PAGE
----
El Salvador’s decision to make bitcoin legal tender shocked the world. Earlier this week, the rapidly developed and adopted bitcoin law went live, kicking off what seems primed to be an era of accelerated change unlike anything seen in our lifetimes.
Join hosts Adam B. Levine, Andreas M. Antonopoulos and Stephanie Murphy for a quick three-part discussion on the launch challenges, implications and listener comments from our previous show on the topic.
First, the launch: It was messy, but it happened. Alex Gladstein had an insightful Twitter thread in the days leading up to it. Matt Ahlborg dug into the day 1 government issued wallet and found a mixed bag. He found extra controls on the money given out at launch but a fairly robust technological package, including native SegWit support and a functional lightning network integration
Second, the implications: This path toward adoption was not what we expected. What El Salvador’s move to use bitcoin directly suggests is that dollarized nations or those that use another country’s currency become subject to their monetary policy decisions, and so they may prefer bitcoin’s non-monetary policy to either domestic or imported control. That’s in sharp contrast to nations like India, China and the U.S. that use their currencies and controls over it to accomplish policy goals. These powerful players see central bank digital currencies as a way to supercharge their monetary policy compared with their influence today over physical banknotes.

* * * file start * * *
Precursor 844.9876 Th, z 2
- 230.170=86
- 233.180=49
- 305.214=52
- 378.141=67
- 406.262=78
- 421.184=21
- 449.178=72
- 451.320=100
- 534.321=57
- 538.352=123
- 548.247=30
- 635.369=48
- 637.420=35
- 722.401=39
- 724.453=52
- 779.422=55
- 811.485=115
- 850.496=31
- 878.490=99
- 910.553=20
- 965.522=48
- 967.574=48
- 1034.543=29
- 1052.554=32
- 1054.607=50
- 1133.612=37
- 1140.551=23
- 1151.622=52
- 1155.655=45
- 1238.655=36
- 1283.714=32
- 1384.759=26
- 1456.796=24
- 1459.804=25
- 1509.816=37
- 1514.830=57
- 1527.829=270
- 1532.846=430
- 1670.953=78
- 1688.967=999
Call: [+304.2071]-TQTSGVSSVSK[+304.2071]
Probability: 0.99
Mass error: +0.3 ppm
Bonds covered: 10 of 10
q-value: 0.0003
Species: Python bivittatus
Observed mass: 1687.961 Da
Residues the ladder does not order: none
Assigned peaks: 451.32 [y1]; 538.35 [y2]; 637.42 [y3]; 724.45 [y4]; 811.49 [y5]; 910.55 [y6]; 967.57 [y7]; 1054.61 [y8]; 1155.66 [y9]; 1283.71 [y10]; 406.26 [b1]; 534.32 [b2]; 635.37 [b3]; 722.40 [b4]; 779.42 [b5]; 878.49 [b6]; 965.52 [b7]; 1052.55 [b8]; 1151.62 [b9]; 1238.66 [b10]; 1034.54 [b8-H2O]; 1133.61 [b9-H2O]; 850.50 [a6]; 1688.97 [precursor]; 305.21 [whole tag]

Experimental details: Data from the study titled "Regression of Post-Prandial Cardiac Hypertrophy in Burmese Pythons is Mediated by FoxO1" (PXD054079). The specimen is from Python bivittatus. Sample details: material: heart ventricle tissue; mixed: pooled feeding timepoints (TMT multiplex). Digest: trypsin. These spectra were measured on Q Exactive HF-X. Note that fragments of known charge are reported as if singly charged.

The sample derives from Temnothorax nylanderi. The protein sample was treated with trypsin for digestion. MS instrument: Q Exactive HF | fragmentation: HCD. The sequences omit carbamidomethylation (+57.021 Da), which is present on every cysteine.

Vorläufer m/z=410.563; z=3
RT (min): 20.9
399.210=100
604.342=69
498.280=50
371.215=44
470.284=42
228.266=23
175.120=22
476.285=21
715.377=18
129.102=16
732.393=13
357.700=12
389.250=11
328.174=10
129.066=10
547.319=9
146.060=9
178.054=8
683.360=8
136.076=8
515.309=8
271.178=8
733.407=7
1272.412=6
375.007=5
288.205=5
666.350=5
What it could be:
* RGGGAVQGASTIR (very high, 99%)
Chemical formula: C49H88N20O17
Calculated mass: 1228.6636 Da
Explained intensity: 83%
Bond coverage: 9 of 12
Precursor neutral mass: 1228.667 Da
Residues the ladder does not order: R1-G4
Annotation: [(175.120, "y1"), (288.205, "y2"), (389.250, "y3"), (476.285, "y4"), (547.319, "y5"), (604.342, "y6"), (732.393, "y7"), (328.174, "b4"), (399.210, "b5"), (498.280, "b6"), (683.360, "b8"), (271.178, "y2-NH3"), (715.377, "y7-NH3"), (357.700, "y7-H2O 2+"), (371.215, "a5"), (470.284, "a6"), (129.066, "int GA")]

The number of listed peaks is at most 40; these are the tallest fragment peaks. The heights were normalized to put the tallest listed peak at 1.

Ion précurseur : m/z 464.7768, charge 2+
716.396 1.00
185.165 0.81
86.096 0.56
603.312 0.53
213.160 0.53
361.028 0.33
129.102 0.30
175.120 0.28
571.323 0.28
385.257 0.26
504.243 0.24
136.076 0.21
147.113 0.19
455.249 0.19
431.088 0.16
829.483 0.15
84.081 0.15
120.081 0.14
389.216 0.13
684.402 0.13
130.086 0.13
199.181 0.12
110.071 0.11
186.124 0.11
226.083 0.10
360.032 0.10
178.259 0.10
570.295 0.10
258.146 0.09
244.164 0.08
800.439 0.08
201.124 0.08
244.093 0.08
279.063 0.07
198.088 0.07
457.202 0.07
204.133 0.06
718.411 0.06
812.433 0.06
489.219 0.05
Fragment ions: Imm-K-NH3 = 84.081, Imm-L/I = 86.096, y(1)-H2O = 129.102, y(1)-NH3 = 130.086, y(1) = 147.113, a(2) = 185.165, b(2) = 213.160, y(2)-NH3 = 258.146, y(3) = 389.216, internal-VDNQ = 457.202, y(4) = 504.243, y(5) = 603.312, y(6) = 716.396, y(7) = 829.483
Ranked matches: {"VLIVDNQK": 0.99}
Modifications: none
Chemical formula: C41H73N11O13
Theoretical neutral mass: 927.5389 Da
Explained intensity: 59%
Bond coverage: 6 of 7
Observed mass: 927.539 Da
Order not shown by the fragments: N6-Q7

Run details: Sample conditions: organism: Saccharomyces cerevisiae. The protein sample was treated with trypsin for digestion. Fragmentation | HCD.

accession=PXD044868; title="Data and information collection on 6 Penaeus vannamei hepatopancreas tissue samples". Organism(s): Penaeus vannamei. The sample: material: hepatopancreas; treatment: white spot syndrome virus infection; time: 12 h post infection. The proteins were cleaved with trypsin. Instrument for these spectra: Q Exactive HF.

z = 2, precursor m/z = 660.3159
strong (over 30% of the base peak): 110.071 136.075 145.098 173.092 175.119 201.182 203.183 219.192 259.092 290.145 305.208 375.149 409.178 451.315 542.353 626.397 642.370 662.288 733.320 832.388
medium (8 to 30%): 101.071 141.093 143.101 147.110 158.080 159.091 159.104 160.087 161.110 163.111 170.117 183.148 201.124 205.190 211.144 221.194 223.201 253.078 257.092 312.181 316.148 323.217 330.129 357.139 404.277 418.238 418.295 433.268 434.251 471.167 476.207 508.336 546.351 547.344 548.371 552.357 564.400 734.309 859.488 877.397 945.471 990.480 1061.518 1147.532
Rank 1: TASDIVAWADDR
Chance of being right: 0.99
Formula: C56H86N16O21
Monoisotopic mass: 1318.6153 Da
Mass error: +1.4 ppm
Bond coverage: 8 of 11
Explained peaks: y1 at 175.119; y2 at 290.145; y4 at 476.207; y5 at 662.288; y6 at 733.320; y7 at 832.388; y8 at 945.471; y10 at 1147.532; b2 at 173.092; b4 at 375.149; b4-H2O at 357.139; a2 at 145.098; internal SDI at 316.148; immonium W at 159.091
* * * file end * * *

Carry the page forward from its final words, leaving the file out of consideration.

And finally, the local perspective: We had two listeners write in with corrections to our prior episode (We were incorrect about the reason why El Salvador “dollarized” its economy in 2000; it was billed as a move to lower the cost of borrowing, not because of elevated inflation) along with the many concerns and questions which are still unanswered. You’ll find both listeners comments in full linked below.
Links from the episode:
Today’s show featured Andreas M. Antonopoulos, Stephanie Murphy and Adam B. Levine. This episode was edited by Jonas, with music by Jared Rubens and Gurty Beats. Our album art is based off a photo by Photo by Wilson Edilberto Santana Suarez on Unsplash, modified by Speaking of Bitcoin